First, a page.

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Management of Phytophthora ramorum at plot and landscape scales for disease control, tanoak conservation, and forest restoration - insights from epidemiological and ecosystem modelsAuthor(s): João A.N. Filipe; Richard C. Cobb; Maëlle Salmon; David M. Rizzo; Christopher A. Gilligan
Source: In: Frankel, S.J.; Kliejunas, J.T.; Palmieri, K.M.; Alexander, J.M. tech. coords. Proceedings of the sudden oak death fifth science symposium. Gen. Tech. Rep. PSW-GTR-243. Albany, CA: U.S. Department of Agriculture, Forest Service, Pacific Southwest Research Station: 137-140
Publication Series: General Technical Report (GTR)
Station: Pacific Southwest Research Station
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DescriptionPhytophthora ramorum has continued to spread in forests in the western United States, the United Kingdom, and the Republic of Ireland, and continues to challenge vegetation and ecosystems in temperate regions (Brasier and Webber 2010, Grünwald et al. 2012). Disease management in the wild has been applied with some success in localized outbreaks in northern California and in Oregon, and in trial treatments; for example, using host removal and host protection (phosphonate application) at plot and stand levels. However, there is still very limited observational data on the efficacy of these treatments, both at the individual-tree level and at community and landscape scales. A central question to decision-making and the deployment of resources, is how to design management strategies that have the greatest and most durable impact and the least expenditure. In order to address this question, we need to gain a better understanding of which treatments work best for a specific scale, forest composition, and set of resources available. We also need to use population models that integrate epidemiology and community ecology. In this context, two main action goals arise: shortterm management to reduce disease damage and pathogen spread, and long-term management for species conservation and forest restoration. How to deploy existing tools most efficiently depends on which goal applies, on the spatial scale of the outbreak (e.g., stand with single landowner or watershed), and on practical constraints. As observation data on the efficacy of treatments at individual-tree and community levels are still very limited, we use parameterized mathematical models (Cobb et al. 2012, Filipe et al. 2012) that represent the spatial spread of the pathogen, the competing recruitment of tree species, and the changing forest composition in order to assess the efficacy of management strategies at two spatial scales.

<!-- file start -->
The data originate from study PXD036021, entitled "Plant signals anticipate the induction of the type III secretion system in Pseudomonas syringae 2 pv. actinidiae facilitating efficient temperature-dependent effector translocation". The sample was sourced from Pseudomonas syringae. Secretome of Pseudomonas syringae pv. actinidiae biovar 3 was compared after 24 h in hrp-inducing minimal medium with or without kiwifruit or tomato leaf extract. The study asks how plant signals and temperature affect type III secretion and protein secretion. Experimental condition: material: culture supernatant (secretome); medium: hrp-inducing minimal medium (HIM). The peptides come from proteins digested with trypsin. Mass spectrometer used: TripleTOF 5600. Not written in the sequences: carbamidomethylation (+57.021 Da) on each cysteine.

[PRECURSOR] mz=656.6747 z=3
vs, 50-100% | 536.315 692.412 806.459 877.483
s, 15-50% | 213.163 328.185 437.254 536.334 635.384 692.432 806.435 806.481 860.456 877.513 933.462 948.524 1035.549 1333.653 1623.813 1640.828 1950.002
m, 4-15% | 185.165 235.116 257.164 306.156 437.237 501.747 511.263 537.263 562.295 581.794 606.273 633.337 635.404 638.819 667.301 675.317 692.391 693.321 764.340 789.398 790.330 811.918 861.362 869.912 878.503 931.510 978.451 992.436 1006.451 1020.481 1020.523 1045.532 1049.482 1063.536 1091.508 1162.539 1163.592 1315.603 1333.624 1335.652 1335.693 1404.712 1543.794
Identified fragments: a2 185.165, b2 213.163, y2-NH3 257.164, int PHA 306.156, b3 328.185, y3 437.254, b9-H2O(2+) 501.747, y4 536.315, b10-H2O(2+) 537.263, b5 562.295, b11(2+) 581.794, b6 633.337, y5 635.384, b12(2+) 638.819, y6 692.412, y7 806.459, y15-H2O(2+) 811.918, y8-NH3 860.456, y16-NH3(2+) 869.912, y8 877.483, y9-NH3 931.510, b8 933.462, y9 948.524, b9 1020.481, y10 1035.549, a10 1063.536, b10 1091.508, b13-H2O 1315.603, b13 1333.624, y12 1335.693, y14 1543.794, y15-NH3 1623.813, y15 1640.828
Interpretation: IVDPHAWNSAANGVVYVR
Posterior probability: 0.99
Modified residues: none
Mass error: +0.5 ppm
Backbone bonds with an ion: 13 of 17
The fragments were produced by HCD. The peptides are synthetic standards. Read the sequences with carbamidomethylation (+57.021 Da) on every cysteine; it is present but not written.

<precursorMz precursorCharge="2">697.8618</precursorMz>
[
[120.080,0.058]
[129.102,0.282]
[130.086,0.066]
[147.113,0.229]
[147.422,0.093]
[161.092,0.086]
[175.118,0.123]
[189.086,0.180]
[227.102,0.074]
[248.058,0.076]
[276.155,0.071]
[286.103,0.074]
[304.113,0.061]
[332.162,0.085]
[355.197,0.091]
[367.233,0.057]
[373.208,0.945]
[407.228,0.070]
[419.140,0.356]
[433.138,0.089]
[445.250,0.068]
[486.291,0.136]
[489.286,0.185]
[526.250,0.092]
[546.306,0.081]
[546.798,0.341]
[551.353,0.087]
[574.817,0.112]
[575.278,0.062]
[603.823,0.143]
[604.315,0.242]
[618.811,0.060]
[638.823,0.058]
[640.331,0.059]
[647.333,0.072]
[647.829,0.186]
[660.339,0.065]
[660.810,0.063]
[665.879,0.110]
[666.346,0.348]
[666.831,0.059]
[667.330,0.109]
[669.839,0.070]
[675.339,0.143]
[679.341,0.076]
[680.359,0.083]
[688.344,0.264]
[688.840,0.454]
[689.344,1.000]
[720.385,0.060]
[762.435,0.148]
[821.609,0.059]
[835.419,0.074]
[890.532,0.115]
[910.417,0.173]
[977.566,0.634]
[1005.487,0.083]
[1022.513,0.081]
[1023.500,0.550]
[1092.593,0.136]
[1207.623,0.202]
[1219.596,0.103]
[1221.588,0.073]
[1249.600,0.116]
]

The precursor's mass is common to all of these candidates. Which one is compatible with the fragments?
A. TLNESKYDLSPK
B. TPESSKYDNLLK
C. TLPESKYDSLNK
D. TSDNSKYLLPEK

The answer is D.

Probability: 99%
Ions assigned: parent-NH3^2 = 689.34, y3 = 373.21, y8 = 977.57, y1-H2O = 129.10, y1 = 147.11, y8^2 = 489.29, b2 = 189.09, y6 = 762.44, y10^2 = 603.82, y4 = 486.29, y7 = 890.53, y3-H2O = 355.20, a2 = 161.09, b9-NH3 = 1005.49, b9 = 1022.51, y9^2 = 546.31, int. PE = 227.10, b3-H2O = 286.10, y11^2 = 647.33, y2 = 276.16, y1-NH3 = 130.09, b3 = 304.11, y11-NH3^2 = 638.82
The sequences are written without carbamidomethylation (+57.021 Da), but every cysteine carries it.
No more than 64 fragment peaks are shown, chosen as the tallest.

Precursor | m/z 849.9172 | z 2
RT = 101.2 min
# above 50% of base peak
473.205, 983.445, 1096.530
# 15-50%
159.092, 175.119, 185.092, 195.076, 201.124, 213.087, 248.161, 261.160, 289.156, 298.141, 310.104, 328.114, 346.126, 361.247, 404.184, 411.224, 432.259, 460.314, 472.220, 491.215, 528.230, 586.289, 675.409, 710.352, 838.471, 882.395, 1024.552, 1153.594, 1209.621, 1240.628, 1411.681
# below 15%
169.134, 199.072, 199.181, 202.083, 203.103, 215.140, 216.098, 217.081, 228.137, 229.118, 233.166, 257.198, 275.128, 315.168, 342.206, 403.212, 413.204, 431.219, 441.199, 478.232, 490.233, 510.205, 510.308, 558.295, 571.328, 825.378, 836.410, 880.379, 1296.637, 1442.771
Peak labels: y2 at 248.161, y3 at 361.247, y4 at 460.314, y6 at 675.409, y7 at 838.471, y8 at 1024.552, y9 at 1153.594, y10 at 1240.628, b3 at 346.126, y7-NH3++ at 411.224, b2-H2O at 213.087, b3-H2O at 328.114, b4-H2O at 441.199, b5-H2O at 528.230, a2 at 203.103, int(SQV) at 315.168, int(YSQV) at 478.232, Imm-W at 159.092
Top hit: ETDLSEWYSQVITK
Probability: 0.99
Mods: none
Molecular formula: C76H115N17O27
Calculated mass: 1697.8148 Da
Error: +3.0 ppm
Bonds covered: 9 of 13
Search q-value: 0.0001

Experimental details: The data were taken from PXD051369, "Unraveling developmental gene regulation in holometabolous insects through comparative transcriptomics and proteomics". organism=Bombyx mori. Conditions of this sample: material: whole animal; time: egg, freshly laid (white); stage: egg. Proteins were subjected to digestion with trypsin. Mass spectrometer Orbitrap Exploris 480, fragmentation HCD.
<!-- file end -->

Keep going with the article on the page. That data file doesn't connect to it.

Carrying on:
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CitationFilipe, João A.N.; Cobb, Richard C.; Salmon, Maëlle; Rizzo, David M.; Gilligan, Christopher A. 2013. Management of Phytophthora ramorum at plot and landscape scales for disease control, tanoak conservation, and forest restoration - insights from epidemiological and ecosystem models. In: Frankel, S.J.; Kliejunas, J.T.; Palmieri, K.M.; Alexander, J.M. tech. coords. Proceedings of the sudden oak death fifth science symposium. Gen. Tech. Rep. PSW-GTR-243. Albany, CA: U.S. Department of Agriculture, Forest Service, Pacific Southwest Research Station: 137-140.
KeywordsSudden oak death, Phytophthora ramorum, invasive species, tanoak, Notholithocarpus densiflorus, coast live oak, Quercus agrifolia, Japanese larch, Larix kaempferi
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